I use a few different MCAD tools at different times, but since all the Bantam Tools help blogs and documentation centers around Fusion 360, and since Fusion 360 also includes CAM tools for generating the gcode for CNC milling, I caved in a decided to use it for this project. The tool is nice with a modern UI but doesn’t follow paradigms I’m more familiar with from my experience with Solidworks or Alibre, so it was a bit of a learning curve, but before too long I had imported the STEP model of the 1590BB enclosure, and generated an extrusion for milling the top of the box. Later on I added the larger holes as well for the footswitches. Here’s the screenshot of the enclosure model ready for generating CAM toolpaths for the Bantam Tools Desktop CNC Mill:
Not be glib – I’ll elaborate in a future post as a guest on the Bantam Tools site as to the process, but to summarize, here’s how I made this model:
- Imported the 1590BB STEP model, downloaded from Hammond Manufacturing’s website.
- Created three sketches, aligned with the plane of the box surface:
- One for the slots and potentiometer holes, drawn from my 2D dimensions diagram (above) – this method is very precise because the positions come directly from the PCb components.
- Another for the footswitch mounting holes (they are not PCB mounted, so these are positioned aligned with box centerline).
- And the last for the text.
- Extruded all the holes and slots through the box surface (the top of the actual stompbox pedal is actually considered the “bottom” of the mechanical model for some reason, so I had to re-orient it by flipping the assembly in Fusion 360).
- Extruded all the text to a shallow depth (1mm or so) from the surface – this is for using the CNC mill to engrave the text into the box surface.
After creating the model, I switched Fusion 360 into CAM mode, and created three separate tool paths for milling.
- The larger holes are all milled with a 1/8” flat end-mill, to save time. This is setup as a 2D Adaptive cut with the spindle at 16,500 RPM and 150mm/min plunge rate – because we’re using a larger bit we can be a little more aggressive to speed things up.
- The slots are very fine, as are the 2mm holes for the sliders, so these needed to be done with a 1/16” flat end-mill, using a 2D Contour cut. At first pass I used the 1/32” end mill which was working great and making a very precise rectangle – until it got to the 2mm hole breakthrough and the excess material left in the center of the hole broke the bit! Moving to the 1/16” tool saved that problem because the tool path overlapped enough to not leave any loose materials in the holes or slots. Similar feeds and speeds were used.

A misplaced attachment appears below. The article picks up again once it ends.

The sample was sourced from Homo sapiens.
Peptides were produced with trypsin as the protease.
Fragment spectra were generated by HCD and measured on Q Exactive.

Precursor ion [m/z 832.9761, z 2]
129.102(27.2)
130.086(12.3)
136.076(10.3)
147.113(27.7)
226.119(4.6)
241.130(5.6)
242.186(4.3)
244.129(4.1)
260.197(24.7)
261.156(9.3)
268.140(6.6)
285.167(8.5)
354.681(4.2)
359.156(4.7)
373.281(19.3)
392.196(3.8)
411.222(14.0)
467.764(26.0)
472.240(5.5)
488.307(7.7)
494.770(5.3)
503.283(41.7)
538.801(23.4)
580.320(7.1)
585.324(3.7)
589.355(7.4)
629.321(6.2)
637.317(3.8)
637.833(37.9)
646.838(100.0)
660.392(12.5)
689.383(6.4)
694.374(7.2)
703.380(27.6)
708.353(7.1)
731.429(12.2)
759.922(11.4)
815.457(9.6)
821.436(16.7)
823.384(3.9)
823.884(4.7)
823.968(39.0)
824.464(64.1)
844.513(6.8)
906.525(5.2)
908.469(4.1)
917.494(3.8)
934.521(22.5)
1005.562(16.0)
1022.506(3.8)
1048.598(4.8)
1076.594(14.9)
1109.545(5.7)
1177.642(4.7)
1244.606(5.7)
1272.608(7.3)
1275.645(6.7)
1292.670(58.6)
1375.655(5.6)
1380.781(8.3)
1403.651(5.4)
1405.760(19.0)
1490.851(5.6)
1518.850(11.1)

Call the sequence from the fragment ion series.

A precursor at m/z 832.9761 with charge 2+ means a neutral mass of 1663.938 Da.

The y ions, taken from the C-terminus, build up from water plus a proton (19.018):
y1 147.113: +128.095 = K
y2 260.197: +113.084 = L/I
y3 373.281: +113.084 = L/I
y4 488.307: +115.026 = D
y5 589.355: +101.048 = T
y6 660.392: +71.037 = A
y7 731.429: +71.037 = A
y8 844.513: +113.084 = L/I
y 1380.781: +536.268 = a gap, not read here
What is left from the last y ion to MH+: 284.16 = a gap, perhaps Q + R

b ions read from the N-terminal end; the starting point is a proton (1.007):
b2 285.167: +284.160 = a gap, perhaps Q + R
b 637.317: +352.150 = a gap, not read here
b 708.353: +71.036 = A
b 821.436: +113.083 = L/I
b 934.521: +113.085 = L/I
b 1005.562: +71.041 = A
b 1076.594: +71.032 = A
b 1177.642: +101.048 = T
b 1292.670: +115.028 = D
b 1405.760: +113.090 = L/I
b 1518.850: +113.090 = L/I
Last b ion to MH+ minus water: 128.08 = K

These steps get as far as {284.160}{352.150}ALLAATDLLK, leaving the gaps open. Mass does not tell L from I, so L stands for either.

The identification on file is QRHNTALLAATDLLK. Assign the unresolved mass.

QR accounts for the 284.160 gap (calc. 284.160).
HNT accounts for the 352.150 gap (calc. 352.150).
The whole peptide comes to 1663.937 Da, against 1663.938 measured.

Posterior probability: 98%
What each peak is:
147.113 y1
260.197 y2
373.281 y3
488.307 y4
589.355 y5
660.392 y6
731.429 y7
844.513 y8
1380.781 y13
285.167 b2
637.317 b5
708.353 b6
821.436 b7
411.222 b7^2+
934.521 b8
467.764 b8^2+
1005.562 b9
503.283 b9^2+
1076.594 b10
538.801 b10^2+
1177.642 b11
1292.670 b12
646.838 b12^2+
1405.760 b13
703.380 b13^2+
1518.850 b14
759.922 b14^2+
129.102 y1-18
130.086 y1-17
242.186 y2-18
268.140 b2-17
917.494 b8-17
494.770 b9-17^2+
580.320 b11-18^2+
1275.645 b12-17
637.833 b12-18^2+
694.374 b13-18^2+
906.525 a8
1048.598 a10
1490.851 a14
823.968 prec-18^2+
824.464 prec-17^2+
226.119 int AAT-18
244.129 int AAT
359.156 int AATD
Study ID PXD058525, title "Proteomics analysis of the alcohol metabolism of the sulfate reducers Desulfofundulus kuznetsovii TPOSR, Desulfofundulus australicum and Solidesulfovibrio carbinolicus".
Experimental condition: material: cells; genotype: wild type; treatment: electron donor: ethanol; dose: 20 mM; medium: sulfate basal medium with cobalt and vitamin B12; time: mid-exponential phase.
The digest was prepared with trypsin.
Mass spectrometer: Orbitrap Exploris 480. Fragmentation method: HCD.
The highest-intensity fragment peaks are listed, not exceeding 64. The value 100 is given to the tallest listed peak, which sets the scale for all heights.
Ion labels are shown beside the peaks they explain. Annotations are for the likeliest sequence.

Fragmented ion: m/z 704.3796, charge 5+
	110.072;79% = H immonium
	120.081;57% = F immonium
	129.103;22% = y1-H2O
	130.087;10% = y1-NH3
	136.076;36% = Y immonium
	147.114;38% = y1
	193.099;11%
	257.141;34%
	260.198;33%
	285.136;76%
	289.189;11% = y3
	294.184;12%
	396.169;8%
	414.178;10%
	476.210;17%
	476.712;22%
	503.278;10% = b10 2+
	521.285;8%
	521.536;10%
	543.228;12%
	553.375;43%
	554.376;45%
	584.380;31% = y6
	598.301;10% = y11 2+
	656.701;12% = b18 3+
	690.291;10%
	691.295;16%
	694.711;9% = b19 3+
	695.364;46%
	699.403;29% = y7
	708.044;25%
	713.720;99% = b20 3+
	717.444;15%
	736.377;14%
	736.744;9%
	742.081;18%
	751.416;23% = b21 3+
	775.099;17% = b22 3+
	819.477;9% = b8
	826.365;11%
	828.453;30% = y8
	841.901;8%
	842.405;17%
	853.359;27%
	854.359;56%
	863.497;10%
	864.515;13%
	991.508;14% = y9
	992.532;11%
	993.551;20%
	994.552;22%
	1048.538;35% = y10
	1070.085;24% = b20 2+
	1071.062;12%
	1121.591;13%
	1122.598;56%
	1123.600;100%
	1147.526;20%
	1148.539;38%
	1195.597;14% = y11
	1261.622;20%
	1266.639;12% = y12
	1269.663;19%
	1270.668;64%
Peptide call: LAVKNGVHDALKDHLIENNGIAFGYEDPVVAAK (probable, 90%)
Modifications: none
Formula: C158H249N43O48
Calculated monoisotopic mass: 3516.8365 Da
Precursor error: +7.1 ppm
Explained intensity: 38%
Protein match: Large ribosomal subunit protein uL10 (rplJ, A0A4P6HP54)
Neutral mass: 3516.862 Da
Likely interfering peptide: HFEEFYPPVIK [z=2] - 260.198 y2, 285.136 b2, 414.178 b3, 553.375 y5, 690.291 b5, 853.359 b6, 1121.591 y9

- The text was hard to figure out in Fusion 360. Somehow I figured a 1/32” flat end mill would be able to make nice 3D engraved markings on the box, but no matter what I did it refused to generate a tool path. Then after many attempts and trying different cut types, I used a 2D Contour cut with the engraving bit, and it successfully generated a tool path for the text. This still needs some tweaking – on the first non-painted 150BB box, the tool path was too deep. The text is legible, but looks a bit rough. But by setting the depth of cut shallower by about 0.5mm and milling the pre-painted enclosure, the engraving bit follows the letter outlines and it looks very nice.
Here’s a screenshot of the text engraving toolpath in Fusion 360:
Then, it’s just a matter of post-processing the tool paths into GCODE files for the mill. I mounted the box including it’s base attached with the four screws, using the double stick tape that came with the Bantam Tools setup, to the front-left (lower left) corner of the spoilboard. Aligning this was easy, because the machine is highly accurate and zeros itself whenever you power up.
I created a new mill plan in the Bantam Tools software (formerly known as “OtherPlan”), and set the material to “generic” with the material dimensions just big enough to exactly fit the space of the box plus the mounting tape. Each GCODE pass was loaded into the plan and the tools specified to run them one at a time. Here’s a video I put together to show the process once I had the GCODE ready to go:
The end result looks like a professional, boutique guitar pedal which, well, hey that’s precisely what it is!